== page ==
History of infertility is associated with increased risk of heart failure
First author Emily Lau, MD, MPH, cardiologist and director of the Menopause, Hormone & Cardiology Clinic at MGH.
Infertility and Heart Failure
Infertility affects about one in five U.S. women and covers a wide range of difficulties conceiving, but its link to heart failure has not been thoroughly studied until recently. In partnership with the Women’s Health Initiative (WHI), designed in the early 1990s and querying a woman’s reproductive history, Lau and colleagues studied postmenopausal women from WHI and check to see if infertility is associated with the development of heart failure.
There are two types of heart failure: heart failure with preserved ejection fraction (HFpEF) and heart failure with reduced ejection fraction (HFrEF).
Ejection fraction is a measurement related to the volume percentage of blood pumped from the left ventricle of the heart during each beat. An ejection fraction less than 50% is generally considered abnormal or decreased.
The team found an association between infertility and overall heart failure, particularly with HFpEF, a form of heart failure that is more common in women regardless of reproductive history. Of the 38,528 postmenopausal women studied, 14% of participants reported a history of infertility. During the 15-year follow-up period, the researchers noted that infertility was associated with 16% of the overall future risk of heart failure. When they examined types of heart failure, they found that infertility was associated with a 27% increased risk of future HFpEF.
Diastolic heart failure in men and women
Over the past decade, diastolic heart failure, or HFpEF (when the heart muscle doesn’t relax well) as opposed to HFrEF (in which the left ventricle doesn’t pump well), has become the most common form of heart failure in both men and women. But it is still more common in women. “It’s a challenging condition because we still don’t fully understand how HFpEF develops and we don’t have good therapies to treat HFpEF,” says Lau.
“I think our finding is particularly interesting because heart failure with preserved ejection fraction is more common in women.” Lau said. “We don’t understand why we see more HFpEF in women. Looking back at women’s early reproductive lives may give us some clues as to why.”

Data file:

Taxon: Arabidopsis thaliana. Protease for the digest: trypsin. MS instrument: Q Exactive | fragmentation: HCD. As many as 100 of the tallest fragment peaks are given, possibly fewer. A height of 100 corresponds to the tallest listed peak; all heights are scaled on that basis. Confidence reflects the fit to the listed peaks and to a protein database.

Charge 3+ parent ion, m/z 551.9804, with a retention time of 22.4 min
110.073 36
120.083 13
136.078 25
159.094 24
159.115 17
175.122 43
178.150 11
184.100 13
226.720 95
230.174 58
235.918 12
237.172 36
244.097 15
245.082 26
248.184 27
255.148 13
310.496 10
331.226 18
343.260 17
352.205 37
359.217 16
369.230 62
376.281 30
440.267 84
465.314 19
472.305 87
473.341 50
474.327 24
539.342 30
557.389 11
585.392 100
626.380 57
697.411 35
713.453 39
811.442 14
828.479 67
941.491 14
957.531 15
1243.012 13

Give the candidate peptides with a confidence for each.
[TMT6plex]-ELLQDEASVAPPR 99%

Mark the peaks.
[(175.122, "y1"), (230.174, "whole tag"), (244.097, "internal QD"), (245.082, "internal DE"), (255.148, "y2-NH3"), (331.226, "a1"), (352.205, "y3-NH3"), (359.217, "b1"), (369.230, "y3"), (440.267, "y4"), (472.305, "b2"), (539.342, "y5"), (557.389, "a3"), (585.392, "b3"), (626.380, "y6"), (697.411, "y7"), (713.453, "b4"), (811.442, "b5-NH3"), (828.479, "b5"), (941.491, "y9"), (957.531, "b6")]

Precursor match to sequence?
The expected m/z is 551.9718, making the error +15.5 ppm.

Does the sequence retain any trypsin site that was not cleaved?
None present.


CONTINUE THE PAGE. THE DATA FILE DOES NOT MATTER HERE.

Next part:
Notably, the team observed that the link persisted regardless of whether an individual was eventually conceived or directly born.
The increased risk was independent of traditional cardiovascular risk factors and other infertility-related conditions.
Association between infertility and cardiovascular metabolic risk factors
“There has been some suggestion in previous studies that women with infertility have more cardiovascular metabolic risk factors.” But the team did not find that cardiometabolic risk factors explained the link between infertility and heart failure in this study, Lau said. They also looked at whether other infertility-related conditions such as thyroid disease, irregular periods, and early menopause could explain the link between infertility and heart failure, but also found no supporting evidence. that hypothesis.
“So it really begs the question: what are the mechanisms driving the link between infertility and heart failure?” Lau said.
Is it shared risk factors, or is infertility on the causal path? She addresses vascular and endothelial dysfunction that may be involved and has a plan to eventually elucidate the underlying mechanism linking infertility and heart failure. In the future, Lau hopes to do a prospective study of women with a history of infertility related to exercise parameters, vascular measures, etc. to solve the mystery.
“We as scientists and doctors are beginning to recognize the importance of a woman’s reproductive history for future heart disease risk. Infertility is one of many risk factors. cardiovascular events, such as hypertension and high blood pressure, but reproductive history should not be considered part of the cardiovascular risk assessment,” Lau said.
Because people don’t tend to develop heart failure until their 60s or older, and infertility mostly occurs in their 20s, 30s, and 40s, many doctors don’t think of the link.
“We can’t change a woman’s history of infertility, but if we know a woman has a history of infertility, we can be more proactive in counseling her about factors that contribute to infertility.” Other modifiable risks include high blood pressure, high cholesterol, smoking, and more.”
Jennifer Ho is the lead author of the paper. This study was supported in part by the National Institutes of Health and the American Heart Association.